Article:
December 14th 2002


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Articles from this issue:

COVER STORY: Why the Liberals were wiped out in Victoria

CANBERRA OBSERVED: First strike? With what?

VICTORIAN ELECTION: Cause of Liberals' decimation clear

Higher costs force up cover price of News Weekly

STRAWS IN THE WIND: Physician heal thyself

The panacea of free trade (letter)

Free trade: myth and reality (letter)

HOUSING: A solution to young home-buyers' nightmare

Universities: quantity replaces quality (letter)

Medicare (letter)

Ignored Australians (letter)

ECONOMICS: Just how real are Japan's money woes?

COMMENT: The cause one dares not criticise

SUGAR: Sugar cane farmers rally to unite industry

MEDIA: Counting the cost of the Pay TV war

HISTORY: Revisiting the Dismissal

ASIA: Taiwan Strait's delicate military balance

BOOKS: Dry: In Defence of Economic Freedom, by John Hyde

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Medicare (letter)


by Dr Pat Cranley

News Weekly, December 14, 2002
Sir,

I enjoyed the Canberra Observed article on Medicare in the last News Weekly. However, I would like to make a few more points.

If a doctor is not vocationally registered, he is paid $17.85, not the $25 as you reported. If he charges a viable rate, his patients are penalised a further $7 to other practices.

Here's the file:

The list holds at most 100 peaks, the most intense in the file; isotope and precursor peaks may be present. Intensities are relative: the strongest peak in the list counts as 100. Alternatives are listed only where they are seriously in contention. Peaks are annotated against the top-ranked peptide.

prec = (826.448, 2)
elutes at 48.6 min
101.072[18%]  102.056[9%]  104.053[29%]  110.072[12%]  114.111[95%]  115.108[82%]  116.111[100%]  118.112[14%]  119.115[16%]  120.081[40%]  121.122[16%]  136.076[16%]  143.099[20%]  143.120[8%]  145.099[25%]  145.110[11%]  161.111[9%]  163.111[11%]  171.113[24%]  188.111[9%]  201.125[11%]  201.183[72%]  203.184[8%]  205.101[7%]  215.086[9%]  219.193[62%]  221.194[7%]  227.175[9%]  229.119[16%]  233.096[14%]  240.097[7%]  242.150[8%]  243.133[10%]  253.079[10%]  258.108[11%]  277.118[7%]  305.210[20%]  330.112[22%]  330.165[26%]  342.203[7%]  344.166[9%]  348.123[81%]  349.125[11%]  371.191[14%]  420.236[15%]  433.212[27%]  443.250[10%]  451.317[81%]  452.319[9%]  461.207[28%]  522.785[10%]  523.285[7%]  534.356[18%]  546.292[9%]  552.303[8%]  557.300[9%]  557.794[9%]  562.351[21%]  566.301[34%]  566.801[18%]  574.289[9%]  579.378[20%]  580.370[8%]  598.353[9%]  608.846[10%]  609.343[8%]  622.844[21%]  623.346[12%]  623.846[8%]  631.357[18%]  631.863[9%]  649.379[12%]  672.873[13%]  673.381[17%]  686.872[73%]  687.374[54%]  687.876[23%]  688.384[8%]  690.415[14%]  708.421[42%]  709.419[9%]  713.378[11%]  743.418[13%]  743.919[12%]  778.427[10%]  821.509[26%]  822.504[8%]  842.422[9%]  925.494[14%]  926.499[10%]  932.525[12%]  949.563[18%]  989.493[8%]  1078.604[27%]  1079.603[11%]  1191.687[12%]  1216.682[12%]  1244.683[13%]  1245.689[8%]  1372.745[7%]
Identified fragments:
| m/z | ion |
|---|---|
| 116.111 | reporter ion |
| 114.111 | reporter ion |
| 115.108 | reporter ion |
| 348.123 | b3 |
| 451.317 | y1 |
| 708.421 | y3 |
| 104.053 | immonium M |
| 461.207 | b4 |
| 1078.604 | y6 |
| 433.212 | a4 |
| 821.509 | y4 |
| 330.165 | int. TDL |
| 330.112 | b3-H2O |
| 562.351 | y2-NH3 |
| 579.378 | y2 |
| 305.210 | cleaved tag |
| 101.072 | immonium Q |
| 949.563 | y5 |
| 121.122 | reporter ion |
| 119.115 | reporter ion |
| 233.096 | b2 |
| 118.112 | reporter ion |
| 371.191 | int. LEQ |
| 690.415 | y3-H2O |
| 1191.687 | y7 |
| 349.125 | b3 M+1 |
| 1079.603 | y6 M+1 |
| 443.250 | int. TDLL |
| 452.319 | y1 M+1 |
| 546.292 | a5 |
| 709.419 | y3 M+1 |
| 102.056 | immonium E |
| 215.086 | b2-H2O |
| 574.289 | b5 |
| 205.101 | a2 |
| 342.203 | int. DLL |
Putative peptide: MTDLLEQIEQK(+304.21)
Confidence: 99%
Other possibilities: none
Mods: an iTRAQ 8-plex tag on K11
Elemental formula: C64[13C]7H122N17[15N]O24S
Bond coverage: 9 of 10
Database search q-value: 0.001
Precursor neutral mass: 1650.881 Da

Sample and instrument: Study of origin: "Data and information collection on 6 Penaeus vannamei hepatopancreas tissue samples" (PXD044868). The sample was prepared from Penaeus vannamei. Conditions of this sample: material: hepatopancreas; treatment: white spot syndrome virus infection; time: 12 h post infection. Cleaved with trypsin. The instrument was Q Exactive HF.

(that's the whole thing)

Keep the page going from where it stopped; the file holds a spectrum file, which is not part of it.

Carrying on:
Secondly, the vocational registration laws have pushed young doctors towards specialisation, leading to a shortage of country doctors. Today, before entering your own general practice, a young doctor must have spent six years at University, two years as a Resident Medical Officer in a public hospital, and a further four years at starvation fees of $17.85 before getting a practice. If he/she then by the age of 30, hasn't married, hasn't started a family, hasn't bought a house, perhaps he can be enticed into the country or outer suburban areas.

Vocational Registration is divisive of GPs, separating them into academic or practical GPs. There is no proof of better quality doctors, rather, just more cynical ones.

Thirdly, all the special programs now available to GPs to increase their income favour the bigger corporate or Group practices. There is too much red tape for a busy sole GP.

I speak from the viewpoint of 48 years experience as a solo GP who refuses to vocationally register.

Dr Pat Cranley

Leederville, WA




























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